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Artist breaks away from tradition

by Kevin Sullivan        The Straits Times, Feb.14, 1985

 

For the past year. James Tan has been trying to break out of the traditional Chinese painting on which his reputation has, until now, been based.

But he has not completely abandoned his earlier style of painting. I still keep at it. I never want to throw it away," he says.

 

About a quarter of the 80 or so paintings in his cur-rent exhibition are in the new style.

 

Tan says the process of developing a fresh approach has not been easy. The experimental works are the tip of the iceberg, and much effort has gone into the wastepaper basket.

 

"Contemporary artists need time to develop images and ideas," he says. You have to take time to understand. It's very hard to let yourself out once you have developed traditionally. But once you do, you want to keep on in the direction you have to go."

 

That direction has result-ed in works which may surprise those who are acquainted with Tan's elegant Chinese brush paintings.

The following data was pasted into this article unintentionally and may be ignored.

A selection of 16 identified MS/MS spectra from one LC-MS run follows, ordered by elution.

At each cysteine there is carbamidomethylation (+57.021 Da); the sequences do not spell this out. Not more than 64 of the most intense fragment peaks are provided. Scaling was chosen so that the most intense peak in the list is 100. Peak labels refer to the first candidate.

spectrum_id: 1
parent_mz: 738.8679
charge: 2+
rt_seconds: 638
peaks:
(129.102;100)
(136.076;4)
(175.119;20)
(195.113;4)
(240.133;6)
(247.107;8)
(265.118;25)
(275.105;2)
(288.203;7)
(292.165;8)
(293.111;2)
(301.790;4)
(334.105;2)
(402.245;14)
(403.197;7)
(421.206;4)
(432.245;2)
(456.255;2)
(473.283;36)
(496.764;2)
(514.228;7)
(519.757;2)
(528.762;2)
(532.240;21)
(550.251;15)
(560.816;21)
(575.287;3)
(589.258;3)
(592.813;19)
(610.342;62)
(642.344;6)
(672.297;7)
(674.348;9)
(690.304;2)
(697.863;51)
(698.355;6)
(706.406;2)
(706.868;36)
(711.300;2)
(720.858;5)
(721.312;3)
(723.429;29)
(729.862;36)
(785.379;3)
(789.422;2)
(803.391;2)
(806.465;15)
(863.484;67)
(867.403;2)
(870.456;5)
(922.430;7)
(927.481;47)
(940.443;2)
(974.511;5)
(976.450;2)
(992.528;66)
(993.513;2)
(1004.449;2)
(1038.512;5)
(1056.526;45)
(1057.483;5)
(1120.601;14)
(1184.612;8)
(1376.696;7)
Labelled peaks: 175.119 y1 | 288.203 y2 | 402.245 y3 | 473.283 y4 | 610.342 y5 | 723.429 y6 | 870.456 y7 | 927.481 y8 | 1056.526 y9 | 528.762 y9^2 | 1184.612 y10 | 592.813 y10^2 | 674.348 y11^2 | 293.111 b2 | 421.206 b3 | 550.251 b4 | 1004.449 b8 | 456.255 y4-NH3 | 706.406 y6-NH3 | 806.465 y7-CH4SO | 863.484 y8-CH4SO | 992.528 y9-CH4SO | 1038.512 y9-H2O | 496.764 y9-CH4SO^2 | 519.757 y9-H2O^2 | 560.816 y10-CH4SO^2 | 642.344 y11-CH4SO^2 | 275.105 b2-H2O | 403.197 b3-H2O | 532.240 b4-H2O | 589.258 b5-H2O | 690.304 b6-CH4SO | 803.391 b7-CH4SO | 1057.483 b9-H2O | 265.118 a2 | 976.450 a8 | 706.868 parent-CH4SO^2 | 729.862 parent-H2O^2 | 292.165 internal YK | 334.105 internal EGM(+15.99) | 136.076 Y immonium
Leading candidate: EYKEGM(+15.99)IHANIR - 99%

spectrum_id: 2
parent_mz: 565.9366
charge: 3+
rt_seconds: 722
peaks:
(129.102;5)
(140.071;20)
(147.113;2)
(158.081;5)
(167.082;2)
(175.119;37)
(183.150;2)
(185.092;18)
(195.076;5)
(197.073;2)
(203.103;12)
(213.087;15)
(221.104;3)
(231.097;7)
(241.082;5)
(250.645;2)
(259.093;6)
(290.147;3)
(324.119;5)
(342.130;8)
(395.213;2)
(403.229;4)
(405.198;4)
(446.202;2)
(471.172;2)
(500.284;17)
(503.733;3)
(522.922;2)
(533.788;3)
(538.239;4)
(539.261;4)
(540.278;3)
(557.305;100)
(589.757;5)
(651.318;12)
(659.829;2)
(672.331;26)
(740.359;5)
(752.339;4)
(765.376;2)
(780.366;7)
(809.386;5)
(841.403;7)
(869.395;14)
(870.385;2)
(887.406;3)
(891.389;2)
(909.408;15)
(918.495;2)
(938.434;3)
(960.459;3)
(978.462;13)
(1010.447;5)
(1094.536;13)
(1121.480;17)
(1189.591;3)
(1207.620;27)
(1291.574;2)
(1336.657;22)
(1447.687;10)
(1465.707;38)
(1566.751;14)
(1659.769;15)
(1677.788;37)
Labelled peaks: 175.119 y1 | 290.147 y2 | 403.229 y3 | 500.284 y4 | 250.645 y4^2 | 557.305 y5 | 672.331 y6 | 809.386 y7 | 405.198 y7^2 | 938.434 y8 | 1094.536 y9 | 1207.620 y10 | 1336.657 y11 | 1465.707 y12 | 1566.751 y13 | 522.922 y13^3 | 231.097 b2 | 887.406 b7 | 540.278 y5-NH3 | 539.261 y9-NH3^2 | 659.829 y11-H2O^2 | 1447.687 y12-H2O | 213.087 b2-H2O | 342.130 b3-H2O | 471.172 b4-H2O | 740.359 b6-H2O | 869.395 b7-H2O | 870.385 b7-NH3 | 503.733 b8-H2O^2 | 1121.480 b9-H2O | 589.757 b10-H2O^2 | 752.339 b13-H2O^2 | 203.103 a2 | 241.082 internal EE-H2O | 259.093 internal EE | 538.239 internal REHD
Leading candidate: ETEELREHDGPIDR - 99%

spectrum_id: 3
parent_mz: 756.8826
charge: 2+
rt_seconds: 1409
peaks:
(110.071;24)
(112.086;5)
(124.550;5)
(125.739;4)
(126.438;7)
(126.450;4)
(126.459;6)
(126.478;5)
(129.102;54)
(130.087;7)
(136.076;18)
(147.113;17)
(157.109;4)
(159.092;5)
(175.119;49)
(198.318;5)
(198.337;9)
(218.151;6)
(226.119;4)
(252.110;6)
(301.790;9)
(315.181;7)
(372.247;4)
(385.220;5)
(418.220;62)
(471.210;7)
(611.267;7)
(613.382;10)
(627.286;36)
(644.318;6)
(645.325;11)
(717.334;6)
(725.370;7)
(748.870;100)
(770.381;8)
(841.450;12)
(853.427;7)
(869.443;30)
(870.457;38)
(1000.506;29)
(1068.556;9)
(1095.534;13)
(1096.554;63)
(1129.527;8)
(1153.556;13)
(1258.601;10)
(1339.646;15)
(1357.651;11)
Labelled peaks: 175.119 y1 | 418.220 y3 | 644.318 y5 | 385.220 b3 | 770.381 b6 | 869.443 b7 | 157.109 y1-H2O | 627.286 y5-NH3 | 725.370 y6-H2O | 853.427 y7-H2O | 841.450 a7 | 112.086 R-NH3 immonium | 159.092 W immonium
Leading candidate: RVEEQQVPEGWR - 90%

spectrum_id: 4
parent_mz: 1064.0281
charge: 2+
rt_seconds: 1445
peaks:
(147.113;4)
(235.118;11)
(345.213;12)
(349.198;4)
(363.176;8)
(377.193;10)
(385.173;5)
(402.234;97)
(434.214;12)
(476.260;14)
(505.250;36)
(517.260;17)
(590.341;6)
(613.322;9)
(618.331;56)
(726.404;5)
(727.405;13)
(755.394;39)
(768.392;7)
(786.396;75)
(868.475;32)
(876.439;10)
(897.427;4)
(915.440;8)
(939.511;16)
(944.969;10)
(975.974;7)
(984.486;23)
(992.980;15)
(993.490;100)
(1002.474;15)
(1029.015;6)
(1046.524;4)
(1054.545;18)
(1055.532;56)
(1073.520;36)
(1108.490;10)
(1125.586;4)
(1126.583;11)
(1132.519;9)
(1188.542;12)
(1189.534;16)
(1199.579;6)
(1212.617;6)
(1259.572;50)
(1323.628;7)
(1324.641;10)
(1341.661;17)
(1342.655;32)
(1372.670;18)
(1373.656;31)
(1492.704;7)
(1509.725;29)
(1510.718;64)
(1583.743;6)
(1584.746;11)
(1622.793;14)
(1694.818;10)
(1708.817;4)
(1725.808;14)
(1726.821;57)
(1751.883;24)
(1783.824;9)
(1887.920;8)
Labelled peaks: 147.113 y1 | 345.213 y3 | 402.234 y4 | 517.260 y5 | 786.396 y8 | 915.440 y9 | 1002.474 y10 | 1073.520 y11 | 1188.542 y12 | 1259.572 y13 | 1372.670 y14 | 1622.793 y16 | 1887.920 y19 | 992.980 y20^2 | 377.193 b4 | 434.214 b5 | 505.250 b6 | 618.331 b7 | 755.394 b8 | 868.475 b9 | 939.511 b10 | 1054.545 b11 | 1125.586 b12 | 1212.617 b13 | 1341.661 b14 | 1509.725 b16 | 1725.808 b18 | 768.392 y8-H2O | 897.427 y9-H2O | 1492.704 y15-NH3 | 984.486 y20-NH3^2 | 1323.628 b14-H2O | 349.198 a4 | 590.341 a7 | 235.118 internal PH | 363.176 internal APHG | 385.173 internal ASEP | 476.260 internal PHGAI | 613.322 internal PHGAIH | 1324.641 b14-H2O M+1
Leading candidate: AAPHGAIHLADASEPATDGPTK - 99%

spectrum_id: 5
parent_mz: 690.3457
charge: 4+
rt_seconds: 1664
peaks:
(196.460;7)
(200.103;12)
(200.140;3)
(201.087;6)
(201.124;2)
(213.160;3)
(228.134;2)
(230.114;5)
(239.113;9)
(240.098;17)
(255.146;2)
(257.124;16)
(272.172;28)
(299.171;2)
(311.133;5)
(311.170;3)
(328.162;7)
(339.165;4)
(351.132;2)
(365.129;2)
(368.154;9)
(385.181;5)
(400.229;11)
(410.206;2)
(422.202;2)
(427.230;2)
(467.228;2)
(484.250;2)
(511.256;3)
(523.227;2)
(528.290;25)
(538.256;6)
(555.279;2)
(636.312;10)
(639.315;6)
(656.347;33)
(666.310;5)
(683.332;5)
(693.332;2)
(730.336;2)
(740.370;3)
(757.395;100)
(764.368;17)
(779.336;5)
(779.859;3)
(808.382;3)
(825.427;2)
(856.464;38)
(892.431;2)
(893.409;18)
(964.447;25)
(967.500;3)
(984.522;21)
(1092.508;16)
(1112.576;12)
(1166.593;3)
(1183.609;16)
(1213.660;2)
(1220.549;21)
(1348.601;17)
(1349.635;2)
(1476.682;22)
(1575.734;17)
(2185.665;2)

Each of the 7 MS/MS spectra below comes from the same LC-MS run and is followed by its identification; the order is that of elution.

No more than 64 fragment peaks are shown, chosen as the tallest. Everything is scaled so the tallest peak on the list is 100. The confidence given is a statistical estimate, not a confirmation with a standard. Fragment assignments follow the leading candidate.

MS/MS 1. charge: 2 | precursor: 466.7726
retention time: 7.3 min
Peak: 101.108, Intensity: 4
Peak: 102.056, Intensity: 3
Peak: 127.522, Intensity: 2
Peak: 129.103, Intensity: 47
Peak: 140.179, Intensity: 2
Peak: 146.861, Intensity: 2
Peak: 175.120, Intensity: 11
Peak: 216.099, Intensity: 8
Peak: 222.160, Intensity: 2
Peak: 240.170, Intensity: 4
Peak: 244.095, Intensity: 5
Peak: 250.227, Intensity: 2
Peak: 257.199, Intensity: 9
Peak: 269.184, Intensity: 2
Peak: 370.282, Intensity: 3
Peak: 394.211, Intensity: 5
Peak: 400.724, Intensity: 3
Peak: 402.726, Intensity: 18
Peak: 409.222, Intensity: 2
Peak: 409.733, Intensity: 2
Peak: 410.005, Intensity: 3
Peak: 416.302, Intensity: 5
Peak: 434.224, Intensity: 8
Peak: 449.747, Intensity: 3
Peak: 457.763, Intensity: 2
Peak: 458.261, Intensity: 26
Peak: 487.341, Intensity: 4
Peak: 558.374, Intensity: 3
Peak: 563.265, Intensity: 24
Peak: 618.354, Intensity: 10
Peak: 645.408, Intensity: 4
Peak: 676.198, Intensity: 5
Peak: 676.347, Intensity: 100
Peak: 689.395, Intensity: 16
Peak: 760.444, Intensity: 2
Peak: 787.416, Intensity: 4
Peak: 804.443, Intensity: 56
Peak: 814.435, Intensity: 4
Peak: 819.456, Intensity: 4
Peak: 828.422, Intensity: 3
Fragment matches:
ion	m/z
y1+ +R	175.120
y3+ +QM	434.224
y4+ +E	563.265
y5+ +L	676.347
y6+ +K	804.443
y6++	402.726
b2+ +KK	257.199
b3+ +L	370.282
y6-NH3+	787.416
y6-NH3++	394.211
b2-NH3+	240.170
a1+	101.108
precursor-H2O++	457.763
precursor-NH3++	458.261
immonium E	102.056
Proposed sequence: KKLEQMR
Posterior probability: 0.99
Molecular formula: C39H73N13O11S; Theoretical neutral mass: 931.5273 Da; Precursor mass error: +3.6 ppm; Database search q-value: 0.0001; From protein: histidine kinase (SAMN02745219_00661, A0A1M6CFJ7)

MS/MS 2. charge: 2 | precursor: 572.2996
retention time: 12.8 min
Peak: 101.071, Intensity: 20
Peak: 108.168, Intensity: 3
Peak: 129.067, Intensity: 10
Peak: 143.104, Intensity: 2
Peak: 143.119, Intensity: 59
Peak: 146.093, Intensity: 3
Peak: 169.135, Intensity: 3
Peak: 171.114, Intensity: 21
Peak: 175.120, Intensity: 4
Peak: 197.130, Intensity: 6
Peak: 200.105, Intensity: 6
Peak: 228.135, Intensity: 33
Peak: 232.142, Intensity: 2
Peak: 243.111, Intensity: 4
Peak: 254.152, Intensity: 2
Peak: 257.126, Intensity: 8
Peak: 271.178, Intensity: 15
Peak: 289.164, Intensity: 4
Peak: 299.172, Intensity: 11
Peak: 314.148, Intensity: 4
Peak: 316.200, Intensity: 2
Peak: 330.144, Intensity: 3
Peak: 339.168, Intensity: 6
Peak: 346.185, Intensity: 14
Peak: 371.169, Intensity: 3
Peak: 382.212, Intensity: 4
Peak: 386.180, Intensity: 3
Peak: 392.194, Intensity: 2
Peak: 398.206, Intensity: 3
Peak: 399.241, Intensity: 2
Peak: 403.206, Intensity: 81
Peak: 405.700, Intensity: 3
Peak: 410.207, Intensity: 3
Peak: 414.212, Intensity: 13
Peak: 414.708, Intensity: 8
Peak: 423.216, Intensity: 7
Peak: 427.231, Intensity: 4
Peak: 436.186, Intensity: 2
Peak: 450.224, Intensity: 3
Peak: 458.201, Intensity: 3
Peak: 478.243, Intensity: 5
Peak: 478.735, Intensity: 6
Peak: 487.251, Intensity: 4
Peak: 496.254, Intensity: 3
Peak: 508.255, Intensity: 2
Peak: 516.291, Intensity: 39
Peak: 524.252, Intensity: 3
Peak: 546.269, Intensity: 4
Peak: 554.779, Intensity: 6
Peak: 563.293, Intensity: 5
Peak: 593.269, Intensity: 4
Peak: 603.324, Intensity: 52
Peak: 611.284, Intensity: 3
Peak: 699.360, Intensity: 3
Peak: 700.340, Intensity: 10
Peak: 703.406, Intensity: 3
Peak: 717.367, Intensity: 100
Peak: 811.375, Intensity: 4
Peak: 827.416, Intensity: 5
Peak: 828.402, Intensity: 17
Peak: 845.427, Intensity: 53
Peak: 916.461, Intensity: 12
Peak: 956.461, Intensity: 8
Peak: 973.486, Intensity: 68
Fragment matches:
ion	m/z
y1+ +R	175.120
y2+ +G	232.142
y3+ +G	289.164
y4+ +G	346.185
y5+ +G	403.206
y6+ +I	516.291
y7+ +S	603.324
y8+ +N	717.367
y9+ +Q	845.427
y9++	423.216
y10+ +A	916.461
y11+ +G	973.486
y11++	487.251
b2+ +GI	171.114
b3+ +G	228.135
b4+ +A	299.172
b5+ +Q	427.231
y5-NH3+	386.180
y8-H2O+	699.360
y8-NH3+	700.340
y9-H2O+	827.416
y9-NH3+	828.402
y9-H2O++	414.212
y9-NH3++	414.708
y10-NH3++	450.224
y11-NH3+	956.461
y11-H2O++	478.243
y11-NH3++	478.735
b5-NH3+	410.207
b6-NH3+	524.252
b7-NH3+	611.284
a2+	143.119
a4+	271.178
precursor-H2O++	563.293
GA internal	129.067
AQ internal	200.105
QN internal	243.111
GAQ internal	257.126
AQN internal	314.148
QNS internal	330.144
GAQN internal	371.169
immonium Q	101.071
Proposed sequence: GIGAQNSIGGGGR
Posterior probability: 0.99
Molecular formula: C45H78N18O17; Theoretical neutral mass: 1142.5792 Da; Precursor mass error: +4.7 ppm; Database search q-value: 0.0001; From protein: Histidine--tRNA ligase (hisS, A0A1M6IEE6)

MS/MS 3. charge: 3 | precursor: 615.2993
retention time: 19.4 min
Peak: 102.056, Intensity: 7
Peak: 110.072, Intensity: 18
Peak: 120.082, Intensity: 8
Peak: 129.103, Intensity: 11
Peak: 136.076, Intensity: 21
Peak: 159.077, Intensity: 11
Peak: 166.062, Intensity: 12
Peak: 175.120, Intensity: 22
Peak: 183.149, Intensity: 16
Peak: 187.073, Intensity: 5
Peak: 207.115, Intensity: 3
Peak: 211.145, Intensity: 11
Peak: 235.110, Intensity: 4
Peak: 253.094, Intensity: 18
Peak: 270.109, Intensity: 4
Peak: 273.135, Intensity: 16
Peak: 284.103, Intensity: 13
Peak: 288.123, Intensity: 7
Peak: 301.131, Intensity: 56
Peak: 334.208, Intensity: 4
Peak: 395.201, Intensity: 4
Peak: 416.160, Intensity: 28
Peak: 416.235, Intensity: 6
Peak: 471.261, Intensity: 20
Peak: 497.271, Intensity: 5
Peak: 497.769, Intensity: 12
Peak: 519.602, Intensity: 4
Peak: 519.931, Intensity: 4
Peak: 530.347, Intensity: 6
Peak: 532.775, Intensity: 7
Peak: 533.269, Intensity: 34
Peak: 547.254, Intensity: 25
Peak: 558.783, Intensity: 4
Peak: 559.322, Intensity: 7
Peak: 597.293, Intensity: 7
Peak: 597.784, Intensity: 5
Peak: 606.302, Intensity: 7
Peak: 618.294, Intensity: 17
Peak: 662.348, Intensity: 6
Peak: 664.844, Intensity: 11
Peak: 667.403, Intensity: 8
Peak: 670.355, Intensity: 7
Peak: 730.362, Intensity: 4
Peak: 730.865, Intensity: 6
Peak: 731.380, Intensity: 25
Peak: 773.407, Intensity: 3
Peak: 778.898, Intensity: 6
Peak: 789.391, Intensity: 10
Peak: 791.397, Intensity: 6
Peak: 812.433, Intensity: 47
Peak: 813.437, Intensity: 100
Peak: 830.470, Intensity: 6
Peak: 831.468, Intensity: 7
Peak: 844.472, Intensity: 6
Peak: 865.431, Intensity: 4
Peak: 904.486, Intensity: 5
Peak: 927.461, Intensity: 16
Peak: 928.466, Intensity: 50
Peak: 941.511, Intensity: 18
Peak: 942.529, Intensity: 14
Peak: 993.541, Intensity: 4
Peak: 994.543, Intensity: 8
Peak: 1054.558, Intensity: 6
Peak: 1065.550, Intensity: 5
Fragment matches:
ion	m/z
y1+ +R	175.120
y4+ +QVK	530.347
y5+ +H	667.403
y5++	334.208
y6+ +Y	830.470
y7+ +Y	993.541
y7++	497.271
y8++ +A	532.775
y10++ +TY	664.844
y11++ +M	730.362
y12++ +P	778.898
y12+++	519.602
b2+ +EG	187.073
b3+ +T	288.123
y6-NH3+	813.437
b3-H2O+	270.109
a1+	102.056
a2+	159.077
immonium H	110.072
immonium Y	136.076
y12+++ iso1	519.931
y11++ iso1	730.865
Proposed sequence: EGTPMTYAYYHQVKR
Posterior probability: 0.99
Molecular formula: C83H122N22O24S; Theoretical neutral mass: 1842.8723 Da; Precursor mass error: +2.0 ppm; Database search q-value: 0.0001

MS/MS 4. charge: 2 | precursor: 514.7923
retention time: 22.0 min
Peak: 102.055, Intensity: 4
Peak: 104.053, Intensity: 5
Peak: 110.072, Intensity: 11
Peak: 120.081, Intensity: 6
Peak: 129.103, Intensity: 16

The predominant color of Landscape is black. Ink has been poured and sprayed on to a sketch in such a way that it roughly adheres to the pre-deter-mined composition.

 

The ink causes the rice paper to "bleed", creating blurred edges. The process of pouring and spraying is repeated to achieve variations in shade, and details are painted onto the finish-ed design.

 

Landscape is allusive, graphically effective and not at all overshadowed by the method which has been employed in its creation. It is from the latest stage of the artist's progress from his traditional roots per-haps the final stage.

 

It seems to have been preceded by a transitional phase, of which paintings such as Sunset are representative.

 

The design and composition are clear, but the end result is more decorative than forceful.

 

Snow, which depicts mountain, waterfall and fisherman in coracle, is a traditional painting, but it contains all the elements of the artist's experimental work.

 

Water, land and air are suggested as much as they are depicted. The curve or the foreshortening of a line creates the detail which fills out the picture, and the viewer's imagination is call to play.

 

Indeed, it becomes evident that the roots of the experimental work are to be found in very old tradition. 

 

 

           

 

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